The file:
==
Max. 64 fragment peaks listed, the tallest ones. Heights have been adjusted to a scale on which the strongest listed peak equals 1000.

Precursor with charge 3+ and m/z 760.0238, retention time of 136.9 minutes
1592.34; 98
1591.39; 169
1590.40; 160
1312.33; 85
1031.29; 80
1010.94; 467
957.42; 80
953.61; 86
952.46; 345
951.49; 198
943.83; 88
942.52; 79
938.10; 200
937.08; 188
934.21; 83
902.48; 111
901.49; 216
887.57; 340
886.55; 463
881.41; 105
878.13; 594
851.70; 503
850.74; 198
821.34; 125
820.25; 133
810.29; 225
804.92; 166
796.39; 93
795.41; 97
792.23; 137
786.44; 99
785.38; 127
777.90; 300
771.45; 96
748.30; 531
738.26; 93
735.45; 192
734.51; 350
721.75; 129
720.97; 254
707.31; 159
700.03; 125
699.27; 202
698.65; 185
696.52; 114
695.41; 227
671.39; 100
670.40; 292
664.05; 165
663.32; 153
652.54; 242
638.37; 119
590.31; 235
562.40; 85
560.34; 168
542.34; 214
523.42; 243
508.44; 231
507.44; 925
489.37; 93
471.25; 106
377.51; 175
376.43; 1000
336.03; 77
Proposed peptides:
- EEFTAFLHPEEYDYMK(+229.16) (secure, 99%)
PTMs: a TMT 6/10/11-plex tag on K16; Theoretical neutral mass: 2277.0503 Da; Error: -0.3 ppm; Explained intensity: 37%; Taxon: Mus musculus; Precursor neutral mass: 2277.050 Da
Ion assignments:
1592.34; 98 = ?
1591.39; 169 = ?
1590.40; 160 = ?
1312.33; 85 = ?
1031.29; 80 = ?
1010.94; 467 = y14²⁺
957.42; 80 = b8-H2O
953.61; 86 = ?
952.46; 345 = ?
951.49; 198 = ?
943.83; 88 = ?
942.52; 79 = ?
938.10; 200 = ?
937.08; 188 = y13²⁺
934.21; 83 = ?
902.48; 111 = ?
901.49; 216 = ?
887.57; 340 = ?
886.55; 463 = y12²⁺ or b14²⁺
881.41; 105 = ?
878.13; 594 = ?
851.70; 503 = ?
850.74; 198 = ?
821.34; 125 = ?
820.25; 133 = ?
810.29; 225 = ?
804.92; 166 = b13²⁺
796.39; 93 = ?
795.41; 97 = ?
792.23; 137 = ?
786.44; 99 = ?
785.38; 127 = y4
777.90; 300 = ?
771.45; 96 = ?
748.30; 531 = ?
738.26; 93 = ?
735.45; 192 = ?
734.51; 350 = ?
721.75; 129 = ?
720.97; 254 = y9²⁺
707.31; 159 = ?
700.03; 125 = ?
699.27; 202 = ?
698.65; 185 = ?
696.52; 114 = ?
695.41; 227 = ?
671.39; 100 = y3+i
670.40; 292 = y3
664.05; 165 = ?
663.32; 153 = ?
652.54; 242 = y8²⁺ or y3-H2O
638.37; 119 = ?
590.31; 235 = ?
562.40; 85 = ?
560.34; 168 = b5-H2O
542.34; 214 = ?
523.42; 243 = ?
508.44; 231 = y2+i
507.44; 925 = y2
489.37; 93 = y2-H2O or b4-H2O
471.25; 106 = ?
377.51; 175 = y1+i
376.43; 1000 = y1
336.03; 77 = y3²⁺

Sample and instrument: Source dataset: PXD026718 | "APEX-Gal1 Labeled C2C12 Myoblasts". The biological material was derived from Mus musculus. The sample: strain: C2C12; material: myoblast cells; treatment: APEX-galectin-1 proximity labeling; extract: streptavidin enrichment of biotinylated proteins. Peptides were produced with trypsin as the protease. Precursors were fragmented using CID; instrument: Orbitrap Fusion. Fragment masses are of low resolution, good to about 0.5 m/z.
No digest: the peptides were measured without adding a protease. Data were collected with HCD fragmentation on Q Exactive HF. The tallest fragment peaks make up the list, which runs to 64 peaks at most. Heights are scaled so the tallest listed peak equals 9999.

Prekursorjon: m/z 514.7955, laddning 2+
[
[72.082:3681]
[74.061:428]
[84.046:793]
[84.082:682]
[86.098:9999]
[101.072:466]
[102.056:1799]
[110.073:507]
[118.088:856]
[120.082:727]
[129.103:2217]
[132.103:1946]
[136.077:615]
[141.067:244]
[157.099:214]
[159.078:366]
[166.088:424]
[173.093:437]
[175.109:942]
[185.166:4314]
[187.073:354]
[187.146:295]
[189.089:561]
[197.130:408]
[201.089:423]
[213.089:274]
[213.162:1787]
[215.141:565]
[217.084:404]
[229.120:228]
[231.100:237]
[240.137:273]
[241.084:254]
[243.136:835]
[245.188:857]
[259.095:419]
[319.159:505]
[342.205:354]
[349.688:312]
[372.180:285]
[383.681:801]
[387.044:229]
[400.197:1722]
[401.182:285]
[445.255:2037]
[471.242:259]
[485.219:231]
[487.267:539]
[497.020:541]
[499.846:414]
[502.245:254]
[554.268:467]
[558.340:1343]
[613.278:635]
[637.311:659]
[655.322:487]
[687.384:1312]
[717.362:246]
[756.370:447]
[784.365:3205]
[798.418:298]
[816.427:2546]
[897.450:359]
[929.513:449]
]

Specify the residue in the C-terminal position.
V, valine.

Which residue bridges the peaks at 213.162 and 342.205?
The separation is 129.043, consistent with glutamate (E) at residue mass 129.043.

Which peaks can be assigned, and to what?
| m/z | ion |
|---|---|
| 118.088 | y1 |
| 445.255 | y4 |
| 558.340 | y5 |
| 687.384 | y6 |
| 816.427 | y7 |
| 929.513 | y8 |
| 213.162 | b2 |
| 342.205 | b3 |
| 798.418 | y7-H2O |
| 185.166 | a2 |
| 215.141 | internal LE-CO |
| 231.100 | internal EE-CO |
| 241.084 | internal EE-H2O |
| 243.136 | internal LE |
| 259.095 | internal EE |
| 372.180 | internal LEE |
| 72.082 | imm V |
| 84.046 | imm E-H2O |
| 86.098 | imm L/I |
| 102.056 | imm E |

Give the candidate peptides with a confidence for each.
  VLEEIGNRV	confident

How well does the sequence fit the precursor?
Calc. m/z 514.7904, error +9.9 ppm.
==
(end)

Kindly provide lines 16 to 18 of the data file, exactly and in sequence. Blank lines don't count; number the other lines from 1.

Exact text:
937.08; 188
934.21; 83
902.48; 111